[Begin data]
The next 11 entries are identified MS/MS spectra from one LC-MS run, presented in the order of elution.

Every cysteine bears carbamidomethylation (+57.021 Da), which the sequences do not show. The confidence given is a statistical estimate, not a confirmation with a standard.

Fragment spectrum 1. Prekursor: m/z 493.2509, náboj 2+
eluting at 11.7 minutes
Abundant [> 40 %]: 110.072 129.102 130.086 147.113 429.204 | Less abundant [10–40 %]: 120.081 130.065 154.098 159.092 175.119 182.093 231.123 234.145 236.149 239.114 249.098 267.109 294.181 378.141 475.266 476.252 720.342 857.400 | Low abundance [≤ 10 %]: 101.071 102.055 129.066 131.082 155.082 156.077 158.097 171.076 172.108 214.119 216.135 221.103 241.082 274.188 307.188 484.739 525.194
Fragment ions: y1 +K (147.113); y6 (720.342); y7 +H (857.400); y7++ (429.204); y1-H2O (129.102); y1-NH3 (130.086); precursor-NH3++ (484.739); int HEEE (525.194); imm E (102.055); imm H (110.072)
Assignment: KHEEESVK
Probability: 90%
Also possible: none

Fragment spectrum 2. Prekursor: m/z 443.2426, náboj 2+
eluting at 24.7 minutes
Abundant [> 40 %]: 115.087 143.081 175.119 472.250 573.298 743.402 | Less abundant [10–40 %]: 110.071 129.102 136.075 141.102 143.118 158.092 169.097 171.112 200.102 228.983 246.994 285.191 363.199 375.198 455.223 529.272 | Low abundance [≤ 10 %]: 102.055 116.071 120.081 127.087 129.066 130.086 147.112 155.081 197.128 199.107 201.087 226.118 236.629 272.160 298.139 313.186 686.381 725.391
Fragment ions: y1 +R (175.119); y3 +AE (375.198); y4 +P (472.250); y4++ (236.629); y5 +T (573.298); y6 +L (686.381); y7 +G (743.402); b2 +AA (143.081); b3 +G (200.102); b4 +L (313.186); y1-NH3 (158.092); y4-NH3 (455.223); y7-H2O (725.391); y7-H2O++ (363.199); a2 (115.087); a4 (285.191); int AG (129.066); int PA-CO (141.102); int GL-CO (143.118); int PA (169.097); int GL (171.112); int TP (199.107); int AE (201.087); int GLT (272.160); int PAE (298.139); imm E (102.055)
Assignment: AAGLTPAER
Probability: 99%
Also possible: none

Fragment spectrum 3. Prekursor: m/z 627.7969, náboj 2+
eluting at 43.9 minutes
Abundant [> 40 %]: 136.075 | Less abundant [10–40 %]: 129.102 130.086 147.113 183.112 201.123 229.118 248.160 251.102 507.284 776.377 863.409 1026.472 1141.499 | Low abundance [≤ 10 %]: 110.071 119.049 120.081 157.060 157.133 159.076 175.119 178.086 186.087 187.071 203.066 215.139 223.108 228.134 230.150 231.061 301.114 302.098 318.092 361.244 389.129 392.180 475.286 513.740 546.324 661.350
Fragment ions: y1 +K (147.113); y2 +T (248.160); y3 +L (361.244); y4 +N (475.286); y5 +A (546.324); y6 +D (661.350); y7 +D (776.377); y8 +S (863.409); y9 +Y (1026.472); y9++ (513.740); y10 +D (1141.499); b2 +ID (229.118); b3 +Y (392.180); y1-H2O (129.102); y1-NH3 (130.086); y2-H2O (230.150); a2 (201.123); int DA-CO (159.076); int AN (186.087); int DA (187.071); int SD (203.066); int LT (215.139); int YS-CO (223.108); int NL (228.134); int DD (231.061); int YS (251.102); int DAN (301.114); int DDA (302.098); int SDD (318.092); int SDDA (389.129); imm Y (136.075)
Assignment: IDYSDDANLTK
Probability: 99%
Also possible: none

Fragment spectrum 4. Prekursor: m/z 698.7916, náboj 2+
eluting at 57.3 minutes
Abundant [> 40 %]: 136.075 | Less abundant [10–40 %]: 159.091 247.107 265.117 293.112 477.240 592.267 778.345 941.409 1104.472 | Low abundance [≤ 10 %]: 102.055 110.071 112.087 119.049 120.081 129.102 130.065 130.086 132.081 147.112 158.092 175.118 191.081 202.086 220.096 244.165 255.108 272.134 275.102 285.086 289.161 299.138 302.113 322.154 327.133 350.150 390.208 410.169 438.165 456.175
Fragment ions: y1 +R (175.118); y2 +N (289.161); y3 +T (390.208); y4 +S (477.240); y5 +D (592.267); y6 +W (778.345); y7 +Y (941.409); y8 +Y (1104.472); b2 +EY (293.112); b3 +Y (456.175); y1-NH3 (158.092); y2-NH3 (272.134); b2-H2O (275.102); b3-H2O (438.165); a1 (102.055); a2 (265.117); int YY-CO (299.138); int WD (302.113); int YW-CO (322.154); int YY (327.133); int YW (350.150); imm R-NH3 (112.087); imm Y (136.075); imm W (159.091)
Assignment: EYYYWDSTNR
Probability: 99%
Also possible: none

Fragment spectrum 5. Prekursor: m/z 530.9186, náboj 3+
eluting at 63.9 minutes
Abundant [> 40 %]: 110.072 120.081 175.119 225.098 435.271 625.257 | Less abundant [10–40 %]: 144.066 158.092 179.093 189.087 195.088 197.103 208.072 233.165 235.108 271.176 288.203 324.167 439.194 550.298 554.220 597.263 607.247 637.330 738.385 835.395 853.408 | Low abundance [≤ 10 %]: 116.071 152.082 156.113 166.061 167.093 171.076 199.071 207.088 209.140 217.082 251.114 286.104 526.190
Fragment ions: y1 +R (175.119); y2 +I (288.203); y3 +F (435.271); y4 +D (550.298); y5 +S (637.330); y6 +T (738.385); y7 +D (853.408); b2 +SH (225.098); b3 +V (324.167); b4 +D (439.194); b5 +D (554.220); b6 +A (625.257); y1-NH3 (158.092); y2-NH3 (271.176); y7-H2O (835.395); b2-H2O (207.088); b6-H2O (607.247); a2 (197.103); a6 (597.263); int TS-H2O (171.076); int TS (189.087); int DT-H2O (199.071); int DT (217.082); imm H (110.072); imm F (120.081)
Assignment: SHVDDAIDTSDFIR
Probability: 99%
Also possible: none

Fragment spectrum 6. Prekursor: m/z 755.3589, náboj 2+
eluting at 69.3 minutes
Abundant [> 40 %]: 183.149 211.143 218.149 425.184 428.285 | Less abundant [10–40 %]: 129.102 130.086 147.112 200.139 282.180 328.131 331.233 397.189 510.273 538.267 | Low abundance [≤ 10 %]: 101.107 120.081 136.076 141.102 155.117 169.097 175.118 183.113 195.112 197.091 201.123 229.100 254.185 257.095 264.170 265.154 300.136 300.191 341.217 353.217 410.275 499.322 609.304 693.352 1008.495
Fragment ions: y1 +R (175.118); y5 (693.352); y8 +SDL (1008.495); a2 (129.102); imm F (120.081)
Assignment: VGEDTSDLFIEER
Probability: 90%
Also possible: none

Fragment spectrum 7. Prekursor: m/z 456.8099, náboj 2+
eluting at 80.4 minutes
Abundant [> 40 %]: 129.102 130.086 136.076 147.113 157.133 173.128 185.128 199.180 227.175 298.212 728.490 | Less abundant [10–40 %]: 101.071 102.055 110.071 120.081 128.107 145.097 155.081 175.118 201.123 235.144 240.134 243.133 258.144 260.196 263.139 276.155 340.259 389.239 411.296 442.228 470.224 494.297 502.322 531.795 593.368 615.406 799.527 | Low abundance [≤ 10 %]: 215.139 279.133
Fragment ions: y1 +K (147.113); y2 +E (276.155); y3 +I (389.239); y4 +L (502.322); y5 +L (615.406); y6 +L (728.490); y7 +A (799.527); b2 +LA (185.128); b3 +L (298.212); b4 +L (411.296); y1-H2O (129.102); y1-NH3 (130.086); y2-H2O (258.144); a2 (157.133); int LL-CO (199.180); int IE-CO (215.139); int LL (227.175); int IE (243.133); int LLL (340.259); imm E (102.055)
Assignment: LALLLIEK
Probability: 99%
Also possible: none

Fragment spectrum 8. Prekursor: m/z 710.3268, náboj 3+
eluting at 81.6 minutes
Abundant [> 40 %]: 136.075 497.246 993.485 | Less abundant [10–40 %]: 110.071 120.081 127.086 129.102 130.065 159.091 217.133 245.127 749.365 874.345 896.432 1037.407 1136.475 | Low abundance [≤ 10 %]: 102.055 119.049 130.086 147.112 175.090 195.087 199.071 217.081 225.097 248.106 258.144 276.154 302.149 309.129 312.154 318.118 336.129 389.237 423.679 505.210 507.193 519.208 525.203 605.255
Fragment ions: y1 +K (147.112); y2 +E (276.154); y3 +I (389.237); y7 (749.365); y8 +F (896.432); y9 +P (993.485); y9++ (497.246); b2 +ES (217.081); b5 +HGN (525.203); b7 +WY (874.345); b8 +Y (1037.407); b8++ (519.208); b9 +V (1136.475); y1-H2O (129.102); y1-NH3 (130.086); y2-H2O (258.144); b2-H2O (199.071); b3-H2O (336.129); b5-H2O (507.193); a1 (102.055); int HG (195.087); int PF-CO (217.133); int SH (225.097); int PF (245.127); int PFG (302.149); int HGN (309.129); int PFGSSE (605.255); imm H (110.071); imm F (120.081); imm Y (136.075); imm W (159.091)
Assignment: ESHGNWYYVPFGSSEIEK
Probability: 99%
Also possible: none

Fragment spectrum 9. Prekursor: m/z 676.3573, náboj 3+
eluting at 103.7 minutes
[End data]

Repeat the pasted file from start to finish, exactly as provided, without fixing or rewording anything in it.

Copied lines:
The next 11 entries are identified MS/MS spectra from one LC-MS run, presented in the order of elution.

Every cysteine bears carbamidomethylation (+57.021 Da), which the sequences do not show. The confidence given is a statistical estimate, not a confirmation with a standard.

Fragment spectrum 1. Prekursor: m/z 493.2509, náboj 2+
eluting at 11.7 minutes
Abundant [> 40 %]: 110.072 129.102 130.086 147.113 429.204 | Less abundant [10–40 %]: 120.081 130.065 154.098 159.092 175.119 182.093 231.123 234.145 236.149 239.114 249.098 267.109 294.181 378.141 475.266 476.252 720.342 857.400 | Low abundance [≤ 10 %]: 101.071 102.055 129.066 131.082 155.082 156.077 158.097 171.076 172.108 214.119 216.135 221.103 241.082 274.188 307.188 484.739 525.194
Fragment ions: y1 +K (147.113); y6 (720.342); y7 +H (857.400); y7++ (429.204); y1-H2O (129.102); y1-NH3 (130.086); precursor-NH3++ (484.739); int HEEE (525.194); imm E (102.055); imm H (110.072)
Assignment: KHEEESVK
Probability: 90%
Also possible: none

Fragment spectrum 2. Prekursor: m/z 443.2426, náboj 2+
eluting at 24.7 minutes
Abundant [> 40 %]: 115.087 143.081 175.119 472.250 573.298 743.402 | Less abundant [10–40 %]: 110.071 129.102 136.075 141.102 143.118 158.092 169.097 171.112 200.102 228.983 246.994 285.191 363.199 375.198 455.223 529.272 | Low abundance [≤ 10 %]: 102.055 116.071 120.081 127.087 129.066 130.086 147.112 155.081 197.128 199.107 201.087 226.118 236.629 272.160 298.139 313.186 686.381 725.391
Fragment ions: y1 +R (175.119); y3 +AE (375.198); y4 +P (472.250); y4++ (236.629); y5 +T (573.298); y6 +L (686.381); y7 +G (743.402); b2 +AA (143.081); b3 +G (200.102); b4 +L (313.186); y1-NH3 (158.092); y4-NH3 (455.223); y7-H2O (725.391); y7-H2O++ (363.199); a2 (115.087); a4 (285.191); int AG (129.066); int PA-CO (141.102); int GL-CO (143.118); int PA (169.097); int GL (171.112); int TP (199.107); int AE (201.087); int GLT (272.160); int PAE (298.139); imm E (102.055)
Assignment: AAGLTPAER
Probability: 99%
Also possible: none

Fragment spectrum 3. Prekursor: m/z 627.7969, náboj 2+
eluting at 43.9 minutes
Abundant [> 40 %]: 136.075 | Less abundant [10–40 %]: 129.102 130.086 147.113 183.112 201.123 229.118 248.160 251.102 507.284 776.377 863.409 1026.472 1141.499 | Low abundance [≤ 10 %]: 110.071 119.049 120.081 157.060 157.133 159.076 175.119 178.086 186.087 187.071 203.066 215.139 223.108 228.134 230.150 231.061 301.114 302.098 318.092 361.244 389.129 392.180 475.286 513.740 546.324 661.350
Fragment ions: y1 +K (147.113); y2 +T (248.160); y3 +L (361.244); y4 +N (475.286); y5 +A (546.324); y6 +D (661.350); y7 +D (776.377); y8 +S (863.409); y9 +Y (1026.472); y9++ (513.740); y10 +D (1141.499); b2 +ID (229.118); b3 +Y (392.180); y1-H2O (129.102); y1-NH3 (130.086); y2-H2O (230.150); a2 (201.123); int DA-CO (159.076); int AN (186.087); int DA (187.071); int SD (203.066); int LT (215.139); int YS-CO (223.108); int NL (228.134); int DD (231.061); int YS (251.102); int DAN (301.114); int DDA (302.098); int SDD (318.092); int SDDA (389.129); imm Y (136.075)
Assignment: IDYSDDANLTK
Probability: 99%
Also possible: none

Fragment spectrum 4. Prekursor: m/z 698.7916, náboj 2+
eluting at 57.3 minutes
Abundant [> 40 %]: 136.075 | Less abundant [10–40 %]: 159.091 247.107 265.117 293.112 477.240 592.267 778.345 941.409 1104.472 | Low abundance [≤ 10 %]: 102.055 110.071 112.087 119.049 120.081 129.102 130.065 130.086 132.081 147.112 158.092 175.118 191.081 202.086 220.096 244.165 255.108 272.134 275.102 285.086 289.161 299.138 302.113 322.154 327.133 350.150 390.208 410.169 438.165 456.175
Fragment ions: y1 +R (175.118); y2 +N (289.161); y3 +T (390.208); y4 +S (477.240); y5 +D (592.267); y6 +W (778.345); y7 +Y (941.409); y8 +Y (1104.472); b2 +EY (293.112); b3 +Y (456.175); y1-NH3 (158.092); y2-NH3 (272.134); b2-H2O (275.102); b3-H2O (438.165); a1 (102.055); a2 (265.117); int YY-CO (299.138); int WD (302.113); int YW-CO (322.154); int YY (327.133); int YW (350.150); imm R-NH3 (112.087); imm Y (136.075); imm W (159.091)
Assignment: EYYYWDSTNR
Probability: 99%
Also possible: none

Fragment spectrum 5. Prekursor: m/z 530.9186, náboj 3+
eluting at 63.9 minutes
Abundant [> 40 %]: 110.072 120.081 175.119 225.098 435.271 625.257 | Less abundant [10–40 %]: 144.066 158.092 179.093 189.087 195.088 197.103 208.072 233.165 235.108 271.176 288.203 324.167 439.194 550.298 554.220 597.263 607.247 637.330 738.385 835.395 853.408 | Low abundance [≤ 10 %]: 116.071 152.082 156.113 166.061 167.093 171.076 199.071 207.088 209.140 217.082 251.114 286.104 526.190
Fragment ions: y1 +R (175.119); y2 +I (288.203); y3 +F (435.271); y4 +D (550.298); y5 +S (637.330); y6 +T (738.385); y7 +D (853.408); b2 +SH (225.098); b3 +V (324.167); b4 +D (439.194); b5 +D (554.220); b6 +A (625.257); y1-NH3 (158.092); y2-NH3 (271.176); y7-H2O (835.395); b2-H2O (207.088); b6-H2O (607.247); a2 (197.103); a6 (597.263); int TS-H2O (171.076); int TS (189.087); int DT-H2O (199.071); int DT (217.082); imm H (110.072); imm F (120.081)
Assignment: SHVDDAIDTSDFIR
Probability: 99%
Also possible: none

Fragment spectrum 6. Prekursor: m/z 755.3589, náboj 2+
eluting at 69.3 minutes
Abundant [> 40 %]: 183.149 211.143 218.149 425.184 428.285 | Less abundant [10–40 %]: 129.102 130.086 147.112 200.139 282.180 328.131 331.233 397.189 510.273 538.267 | Low abundance [≤ 10 %]: 101.107 120.081 136.076 141.102 155.117 169.097 175.118 183.113 195.112 197.091 201.123 229.100 254.185 257.095 264.170 265.154 300.136 300.191 341.217 353.217 410.275 499.322 609.304 693.352 1008.495
Fragment ions: y1 +R (175.118); y5 (693.352); y8 +SDL (1008.495); a2 (129.102); imm F (120.081)
Assignment: VGEDTSDLFIEER
Probability: 90%
Also possible: none

Fragment spectrum 7. Prekursor: m/z 456.8099, náboj 2+
eluting at 80.4 minutes
Abundant [> 40 %]: 129.102 130.086 136.076 147.113 157.133 173.128 185.128 199.180 227.175 298.212 728.490 | Less abundant [10–40 %]: 101.071 102.055 110.071 120.081 128.107 145.097 155.081 175.118 201.123 235.144 240.134 243.133 258.144 260.196 263.139 276.155 340.259 389.239 411.296 442.228 470.224 494.297 502.322 531.795 593.368 615.406 799.527 | Low abundance [≤ 10 %]: 215.139 279.133
Fragment ions: y1 +K (147.113); y2 +E (276.155); y3 +I (389.239); y4 +L (502.322); y5 +L (615.406); y6 +L (728.490); y7 +A (799.527); b2 +LA (185.128); b3 +L (298.212); b4 +L (411.296); y1-H2O (129.102); y1-NH3 (130.086); y2-H2O (258.144); a2 (157.133); int LL-CO (199.180); int IE-CO (215.139); int LL (227.175); int IE (243.133); int LLL (340.259); imm E (102.055)
Assignment: LALLLIEK
Probability: 99%
Also possible: none

Fragment spectrum 8. Prekursor: m/z 710.3268, náboj 3+
eluting at 81.6 minutes
Abundant [> 40 %]: 136.075 497.246 993.485 | Less abundant [10–40 %]: 110.071 120.081 127.086 129.102 130.065 159.091 217.133 245.127 749.365 874.345 896.432 1037.407 1136.475 | Low abundance [≤ 10 %]: 102.055 119.049 130.086 147.112 175.090 195.087 199.071 217.081 225.097 248.106 258.144 276.154 302.149 309.129 312.154 318.118 336.129 389.237 423.679 505.210 507.193 519.208 525.203 605.255
Fragment ions: y1 +K (147.112); y2 +E (276.154); y3 +I (389.237); y7 (749.365); y8 +F (896.432); y9 +P (993.485); y9++ (497.246); b2 +ES (217.081); b5 +HGN (525.203); b7 +WY (874.345); b8 +Y (1037.407); b8++ (519.208); b9 +V (1136.475); y1-H2O (129.102); y1-NH3 (130.086); y2-H2O (258.144); b2-H2O (199.071); b3-H2O (336.129); b5-H2O (507.193); a1 (102.055); int HG (195.087); int PF-CO (217.133); int SH (225.097); int PF (245.127); int PFG (302.149); int HGN (309.129); int PFGSSE (605.255); imm H (110.071); imm F (120.081); imm Y (136.075); imm W (159.091)
Assignment: ESHGNWYYVPFGSSEIEK
Probability: 99%
Also possible: none

Fragment spectrum 9. Prekursor: m/z 676.3573, náboj 3+
eluting at 103.7 minutes